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Title: Lessons learned from hydrogen generation and burning during the TMI-2 event

Abstract

This document summarizes what has been learned from generation of hydrogen in the reactor core and the hydrogen burn that occurred in the containment building of the Three Mile Island Unit No. 2 (TMI-2) nuclear power plant on March 28, 1979. During the TMI-2 loss-of-coolant accident (LOCA), a large quantity of hydrogen was generated by a zirconium-water reaction. The hydrogen burn that occurred 9 h and 50 min after the initiation of the TMI-2 accident went essentially unnoticed for the first few days. Even though the burn increased the containment gas temperature and pressure to 1200/sup 0/F (650/sup 0/C) and 29 lb/in/sup 2/ (200 kPa) gage, there was no serious threat to the containment building. The processes, rates, and quantities of hydrogen gas generated and removed during and following the LOCA are described in this report. In addition, the methods which were used to define the conditions that existed in the containment building before, during, and after the hydrogen burn are described. The results of data evaluations and engineering calculations are presented to show the pressure and temperature histories of the atmosphere in various containment segments during and after the burn. 51 refs.

Authors:
;
Publication Date:
Research Org.:
Rockwell International Corp., Richland, WA (USA). Rockwell Hanford Operations
OSTI Identifier:
6496769
Report Number(s):
RHO-RE-EV-95-P
ON: DE87009438
DOE Contract Number:  
AC06-77RL01030
Resource Type:
Technical Report
Resource Relation:
Other Information: Portions of this document are illegible in microfiche products
Country of Publication:
United States
Language:
English
Subject:
22 GENERAL STUDIES OF NUCLEAR REACTORS; 21 SPECIFIC NUCLEAR REACTORS AND ASSOCIATED PLANTS; THREE MILE ISLAND-2 REACTOR; CONTAINMENT SYSTEMS; FUEL-COOLANT INTERACTIONS; LOSS OF COOLANT; FIRES; HYDROGEN; PRESSURE MEASUREMENT; PRIMARY COOLANT CIRCUITS; REACTOR INSTRUMENTATION; TEMPERATURE MEASUREMENT; ACCIDENTS; CONTAINMENT; COOLING SYSTEMS; ELEMENTS; ENERGY SYSTEMS; ENGINEERED SAFETY SYSTEMS; ENRICHED URANIUM REACTORS; NONMETALS; POWER REACTORS; PWR TYPE REACTORS; REACTOR ACCIDENTS; REACTOR COMPONENTS; REACTOR COOLING SYSTEMS; REACTORS; THERMAL REACTORS; WATER COOLED REACTORS; WATER MODERATED REACTORS; 220900* - Nuclear Reactor Technology- Reactor Safety; 210200 - Power Reactors, Nonbreeding, Light-Water Moderated, Nonboiling Water Cooled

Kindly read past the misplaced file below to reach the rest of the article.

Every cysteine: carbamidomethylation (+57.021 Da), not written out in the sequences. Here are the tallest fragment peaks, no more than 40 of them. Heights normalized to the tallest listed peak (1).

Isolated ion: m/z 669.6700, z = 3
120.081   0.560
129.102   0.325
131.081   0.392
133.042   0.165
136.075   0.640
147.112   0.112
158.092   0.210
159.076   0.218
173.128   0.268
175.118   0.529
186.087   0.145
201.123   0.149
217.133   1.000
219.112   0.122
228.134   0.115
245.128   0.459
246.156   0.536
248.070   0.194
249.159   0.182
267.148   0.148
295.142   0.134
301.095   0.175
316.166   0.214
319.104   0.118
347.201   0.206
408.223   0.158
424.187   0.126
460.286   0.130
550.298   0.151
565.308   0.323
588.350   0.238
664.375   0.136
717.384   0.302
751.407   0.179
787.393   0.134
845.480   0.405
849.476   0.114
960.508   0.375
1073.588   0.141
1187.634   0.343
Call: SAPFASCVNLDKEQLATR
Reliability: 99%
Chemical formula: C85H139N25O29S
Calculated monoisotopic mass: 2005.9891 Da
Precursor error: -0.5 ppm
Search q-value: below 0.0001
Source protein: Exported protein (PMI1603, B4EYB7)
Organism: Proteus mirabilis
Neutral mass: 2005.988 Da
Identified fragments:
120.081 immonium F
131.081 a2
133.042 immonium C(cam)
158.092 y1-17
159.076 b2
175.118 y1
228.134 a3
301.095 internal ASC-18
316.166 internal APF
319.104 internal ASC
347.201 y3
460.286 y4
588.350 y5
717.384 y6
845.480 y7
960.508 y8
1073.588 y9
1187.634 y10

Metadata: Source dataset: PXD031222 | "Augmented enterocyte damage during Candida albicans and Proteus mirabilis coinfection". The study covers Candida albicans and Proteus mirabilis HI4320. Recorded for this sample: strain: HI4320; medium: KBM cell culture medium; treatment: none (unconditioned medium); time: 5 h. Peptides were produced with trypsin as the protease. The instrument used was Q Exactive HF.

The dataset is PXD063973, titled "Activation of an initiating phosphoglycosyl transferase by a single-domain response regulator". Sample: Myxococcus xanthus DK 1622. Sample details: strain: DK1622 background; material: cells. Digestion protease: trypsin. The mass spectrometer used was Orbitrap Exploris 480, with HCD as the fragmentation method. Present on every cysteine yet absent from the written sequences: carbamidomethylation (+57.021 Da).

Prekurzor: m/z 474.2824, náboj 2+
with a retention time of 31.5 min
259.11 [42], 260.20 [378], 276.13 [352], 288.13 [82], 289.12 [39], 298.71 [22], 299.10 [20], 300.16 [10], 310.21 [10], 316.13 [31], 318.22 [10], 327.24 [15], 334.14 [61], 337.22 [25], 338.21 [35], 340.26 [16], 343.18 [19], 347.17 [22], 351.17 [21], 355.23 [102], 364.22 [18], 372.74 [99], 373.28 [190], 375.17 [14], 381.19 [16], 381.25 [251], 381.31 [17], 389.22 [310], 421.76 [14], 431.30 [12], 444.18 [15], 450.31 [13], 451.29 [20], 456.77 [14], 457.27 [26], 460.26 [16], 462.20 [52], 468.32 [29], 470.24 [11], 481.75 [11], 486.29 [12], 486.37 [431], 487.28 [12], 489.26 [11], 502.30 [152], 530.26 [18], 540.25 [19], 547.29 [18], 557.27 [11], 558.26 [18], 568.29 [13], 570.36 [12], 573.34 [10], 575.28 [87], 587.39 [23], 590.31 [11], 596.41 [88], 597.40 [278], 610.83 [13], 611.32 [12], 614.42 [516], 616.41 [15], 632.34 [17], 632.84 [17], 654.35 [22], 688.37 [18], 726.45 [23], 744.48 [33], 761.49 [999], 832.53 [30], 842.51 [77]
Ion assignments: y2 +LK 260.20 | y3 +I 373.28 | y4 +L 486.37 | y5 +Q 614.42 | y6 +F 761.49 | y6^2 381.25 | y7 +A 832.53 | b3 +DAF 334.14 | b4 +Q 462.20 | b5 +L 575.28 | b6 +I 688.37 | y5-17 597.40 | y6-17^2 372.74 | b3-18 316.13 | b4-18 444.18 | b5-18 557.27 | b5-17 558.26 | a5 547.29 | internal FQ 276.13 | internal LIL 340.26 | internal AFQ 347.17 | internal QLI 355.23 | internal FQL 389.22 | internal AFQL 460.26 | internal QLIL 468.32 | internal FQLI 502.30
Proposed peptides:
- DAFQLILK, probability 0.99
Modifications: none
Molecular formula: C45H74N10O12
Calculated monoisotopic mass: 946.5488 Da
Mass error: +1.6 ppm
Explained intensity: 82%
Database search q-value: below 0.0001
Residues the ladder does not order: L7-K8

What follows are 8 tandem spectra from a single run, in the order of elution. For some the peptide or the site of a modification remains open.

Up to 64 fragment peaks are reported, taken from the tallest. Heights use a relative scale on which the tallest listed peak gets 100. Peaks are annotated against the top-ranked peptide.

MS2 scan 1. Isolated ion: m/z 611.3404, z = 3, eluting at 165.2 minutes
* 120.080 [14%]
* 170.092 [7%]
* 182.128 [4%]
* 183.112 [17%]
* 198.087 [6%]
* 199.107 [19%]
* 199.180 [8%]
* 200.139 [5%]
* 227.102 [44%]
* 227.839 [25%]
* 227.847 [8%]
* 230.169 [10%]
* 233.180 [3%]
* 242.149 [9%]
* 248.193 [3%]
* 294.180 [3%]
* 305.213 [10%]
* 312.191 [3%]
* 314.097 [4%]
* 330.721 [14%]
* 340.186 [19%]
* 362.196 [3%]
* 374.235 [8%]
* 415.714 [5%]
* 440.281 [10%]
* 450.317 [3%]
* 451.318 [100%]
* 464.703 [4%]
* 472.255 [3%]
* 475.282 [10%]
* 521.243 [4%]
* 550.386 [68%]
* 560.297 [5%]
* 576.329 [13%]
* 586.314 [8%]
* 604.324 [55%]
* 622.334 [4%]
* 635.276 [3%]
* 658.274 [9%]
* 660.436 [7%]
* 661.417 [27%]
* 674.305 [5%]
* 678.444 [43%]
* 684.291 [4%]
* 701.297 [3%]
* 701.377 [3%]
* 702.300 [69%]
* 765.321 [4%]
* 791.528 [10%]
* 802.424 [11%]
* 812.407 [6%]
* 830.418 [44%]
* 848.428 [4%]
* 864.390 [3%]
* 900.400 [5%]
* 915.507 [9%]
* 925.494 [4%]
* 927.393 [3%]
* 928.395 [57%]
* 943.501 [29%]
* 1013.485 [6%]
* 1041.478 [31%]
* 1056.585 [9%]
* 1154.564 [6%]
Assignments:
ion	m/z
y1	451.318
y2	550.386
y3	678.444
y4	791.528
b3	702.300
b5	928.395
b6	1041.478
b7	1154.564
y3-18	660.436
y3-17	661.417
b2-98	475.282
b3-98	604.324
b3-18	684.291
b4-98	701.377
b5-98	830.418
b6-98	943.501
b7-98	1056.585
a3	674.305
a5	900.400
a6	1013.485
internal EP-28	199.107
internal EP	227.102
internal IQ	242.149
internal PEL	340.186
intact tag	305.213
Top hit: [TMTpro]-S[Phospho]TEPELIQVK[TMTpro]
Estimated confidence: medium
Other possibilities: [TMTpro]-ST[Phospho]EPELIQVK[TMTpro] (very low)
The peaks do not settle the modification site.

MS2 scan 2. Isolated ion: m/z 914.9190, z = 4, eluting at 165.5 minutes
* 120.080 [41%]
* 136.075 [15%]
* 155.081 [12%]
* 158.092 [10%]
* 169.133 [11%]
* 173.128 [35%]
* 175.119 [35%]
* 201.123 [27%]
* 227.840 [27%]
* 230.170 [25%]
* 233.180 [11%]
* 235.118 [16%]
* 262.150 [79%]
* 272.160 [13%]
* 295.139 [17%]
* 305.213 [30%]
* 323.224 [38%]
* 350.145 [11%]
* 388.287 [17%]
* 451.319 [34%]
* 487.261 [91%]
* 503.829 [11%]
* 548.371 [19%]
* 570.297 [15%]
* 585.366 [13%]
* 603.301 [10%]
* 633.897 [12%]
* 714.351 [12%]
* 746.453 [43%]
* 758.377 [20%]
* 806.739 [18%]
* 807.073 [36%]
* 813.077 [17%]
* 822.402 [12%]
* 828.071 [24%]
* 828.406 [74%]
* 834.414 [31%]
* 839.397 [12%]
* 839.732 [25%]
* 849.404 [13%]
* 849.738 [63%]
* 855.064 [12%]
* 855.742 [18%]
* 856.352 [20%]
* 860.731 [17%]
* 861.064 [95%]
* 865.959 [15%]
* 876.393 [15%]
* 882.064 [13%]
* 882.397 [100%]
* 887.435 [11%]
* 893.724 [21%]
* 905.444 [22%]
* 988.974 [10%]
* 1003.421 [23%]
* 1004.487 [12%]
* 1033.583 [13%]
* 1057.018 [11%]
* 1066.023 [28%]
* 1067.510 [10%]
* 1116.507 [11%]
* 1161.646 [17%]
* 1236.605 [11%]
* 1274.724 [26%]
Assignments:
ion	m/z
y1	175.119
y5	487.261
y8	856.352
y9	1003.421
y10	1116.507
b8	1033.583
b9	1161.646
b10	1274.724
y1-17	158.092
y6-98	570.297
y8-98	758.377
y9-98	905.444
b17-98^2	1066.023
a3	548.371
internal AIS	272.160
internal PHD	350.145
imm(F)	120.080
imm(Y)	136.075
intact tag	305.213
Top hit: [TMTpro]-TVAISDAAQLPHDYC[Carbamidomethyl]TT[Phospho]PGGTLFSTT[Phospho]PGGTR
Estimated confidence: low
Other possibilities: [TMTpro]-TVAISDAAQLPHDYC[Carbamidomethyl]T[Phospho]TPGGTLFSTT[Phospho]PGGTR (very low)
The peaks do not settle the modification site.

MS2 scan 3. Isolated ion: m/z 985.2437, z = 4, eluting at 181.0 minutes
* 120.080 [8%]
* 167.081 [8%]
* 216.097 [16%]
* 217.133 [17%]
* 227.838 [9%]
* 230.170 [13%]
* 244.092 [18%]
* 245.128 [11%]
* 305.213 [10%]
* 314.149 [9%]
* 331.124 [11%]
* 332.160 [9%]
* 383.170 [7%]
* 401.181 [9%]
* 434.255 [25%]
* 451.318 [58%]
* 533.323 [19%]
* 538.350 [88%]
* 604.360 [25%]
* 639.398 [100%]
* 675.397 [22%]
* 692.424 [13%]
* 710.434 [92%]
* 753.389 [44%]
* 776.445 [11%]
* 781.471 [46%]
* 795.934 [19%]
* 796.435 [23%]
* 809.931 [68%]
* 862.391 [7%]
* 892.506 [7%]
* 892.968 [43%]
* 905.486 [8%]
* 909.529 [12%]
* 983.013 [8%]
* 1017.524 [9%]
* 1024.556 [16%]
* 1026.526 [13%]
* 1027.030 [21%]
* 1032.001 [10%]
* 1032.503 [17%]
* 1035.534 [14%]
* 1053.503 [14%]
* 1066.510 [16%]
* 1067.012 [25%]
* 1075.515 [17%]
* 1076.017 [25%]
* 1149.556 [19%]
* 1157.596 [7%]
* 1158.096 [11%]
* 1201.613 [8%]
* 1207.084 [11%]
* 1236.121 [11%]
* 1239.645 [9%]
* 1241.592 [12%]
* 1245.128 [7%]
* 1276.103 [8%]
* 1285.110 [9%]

Citation Formats

Henrie, J.O., and Postma, A.K. Lessons learned from hydrogen generation and burning during the TMI-2 event. United States: N. p., 1987. Web.
Henrie, J.O., & Postma, A.K. Lessons learned from hydrogen generation and burning during the TMI-2 event. United States.
Henrie, J.O., and Postma, A.K. Sun . "Lessons learned from hydrogen generation and burning during the TMI-2 event". United States.
@article{osti_6496769,
title = {Lessons learned from hydrogen generation and burning during the TMI-2 event},
author = {Henrie, J.O. and Postma, A.K.},
abstractNote = {This document summarizes what has been learned from generation of hydrogen in the reactor core and the hydrogen burn that occurred in the containment building of the Three Mile Island Unit No. 2 (TMI-2) nuclear power plant on March 28, 1979. During the TMI-2 loss-of-coolant accident (LOCA), a large quantity of hydrogen was generated by a zirconium-water reaction. The hydrogen burn that occurred 9 h and 50 min after the initiation of the TMI-2 accident went essentially unnoticed for the first few days. Even though the burn increased the containment gas temperature and pressure to 1200/sup 0/F (650/sup 0/C) and 29 lb/in/sup 2/ (200 kPa) gage, there was no serious threat to the containment building. The processes, rates, and quantities of hydrogen gas generated and removed during and following the LOCA are described in this report. In addition, the methods which were used to define the conditions that existed in the containment building before, during, and after the hydrogen burn are described. The results of data evaluations and engineering calculations are presented to show the pressure and temperature histories of the atmosphere in various containment segments during and after the burn. 51 refs.},
doi = {},
journal = {},
number = ,
volume = ,
place = {United States},
year = {1987},
month = {3}
}

Technical Report:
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